Senior government officials are scheduled to meet Tuesday to discuss Israel's policy toward Hamas's participation in the upcoming Palestinian Authority elections, amid signs Israel is easing up on opposition to their being held in Jerusalem.
Meanwhile, PA Chairman Mahmoud Abbas announced on Monday that he had received assurances from the US that Palestinians would be permitted to vote in Jerusalem.
"Today, for the first time, we received from the Americans assurances that the elections will be held in Jerusalem," he said during a press conference in Gaza City.
However, US diplomatic officials denied that the US had given the PA any assurances and said that the issue was still being discussed.
Internal Security Minister Gideon Ezra, reversing a previous ban on PA political activity in Jerusalem, signed off on a government directive Monday allowing those running in the January 25 Palestinian Legislative Council elections to campaign in the capital. Ezra said, however, that Hamas and other extremist groups would not be allowed to campaign.
"Every candidate for the Palestinian parliament can campaign as long as he is not a member of an extreme and radical gun-wielding organization," he said.
While Ezra's decision, which was made following consultations with Acting Prime Minister Ehud Olmert and senior defense officials, pertained only to campaigning, sources in the Internal Security Ministry said the government would reevaluate its decision on whether Jerusalem's Palestinian residents would be allowed to vote closer to the elections.
Abbas stressed that the PA still hadn't heard similar assurances from Israel.
"We are receiving contradictory messages from the Israelis," Abbas said. "Once they tell us that we would be allowed to hold the vote in Jerusalem, and another time they say we can't. Now that we have received American guarantees, the elections in Jerusalem will be held on the basis of the 1996 model [where voters cast their ballots at Israeli post office branches]."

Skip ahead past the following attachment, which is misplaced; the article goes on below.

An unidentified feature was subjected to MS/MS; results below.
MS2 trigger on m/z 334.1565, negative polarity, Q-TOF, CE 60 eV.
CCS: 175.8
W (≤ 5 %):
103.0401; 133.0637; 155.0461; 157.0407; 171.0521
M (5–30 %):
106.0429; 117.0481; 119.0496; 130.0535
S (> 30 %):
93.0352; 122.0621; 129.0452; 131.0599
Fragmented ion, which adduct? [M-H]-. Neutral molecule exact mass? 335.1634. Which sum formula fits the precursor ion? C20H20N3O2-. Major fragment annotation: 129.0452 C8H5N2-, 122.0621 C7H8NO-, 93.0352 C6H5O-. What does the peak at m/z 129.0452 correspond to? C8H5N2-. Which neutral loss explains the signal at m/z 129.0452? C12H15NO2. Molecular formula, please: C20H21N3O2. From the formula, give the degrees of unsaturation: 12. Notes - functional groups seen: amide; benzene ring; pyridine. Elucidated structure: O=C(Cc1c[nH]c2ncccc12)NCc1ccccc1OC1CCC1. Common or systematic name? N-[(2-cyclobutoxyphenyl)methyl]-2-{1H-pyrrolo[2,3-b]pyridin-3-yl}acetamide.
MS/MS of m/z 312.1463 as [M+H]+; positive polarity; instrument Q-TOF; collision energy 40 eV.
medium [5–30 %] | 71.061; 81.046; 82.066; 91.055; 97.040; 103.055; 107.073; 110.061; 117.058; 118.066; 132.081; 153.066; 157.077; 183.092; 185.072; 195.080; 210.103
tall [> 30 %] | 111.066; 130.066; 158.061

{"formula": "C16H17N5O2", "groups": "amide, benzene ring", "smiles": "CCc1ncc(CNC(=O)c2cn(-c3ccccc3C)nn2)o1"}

Abbas threatened to call off the election if Israel does not allow the vote to take place in Jerusalem. He said he had informed all Palestinian factions of this decision.
Abbas also urged the factions to work toward ending lawlessness and anarchy in PA-controlled areas, saying that "I have instructed the security forces to use force to prevent any attempt to sabotage the democratic process."
Although no final Israeli government decision has been made, Foreign Minister Silvan Shalom told the cabinet Sunday that Israel's message "is that east Jerusalem residents would be able to vote, but not in east Jerusalem, rather in areas close to their homes," an apparent reference to areas like Abu Dis and Eizariya. By taking this position he has overruled other senior ministry officials who were in favor of allowing the same election arrangements in the city this time as were allowed for the PA chairmanship elections in 2005 and legislative council elections in 1996.
Only a few hundred Arab residents of Jerusalem have registered as voters for the upcoming elections, PA officials revealed on Monday.
According to figures released by the PA's Central Elections Commission, nearly 50,000 Arabs from the "Jerusalem district" have registered, half of the number of eligible voters there. However, the figures consist largely of residents of West Bank villages not located within the municipal boundaries of Jerusalem.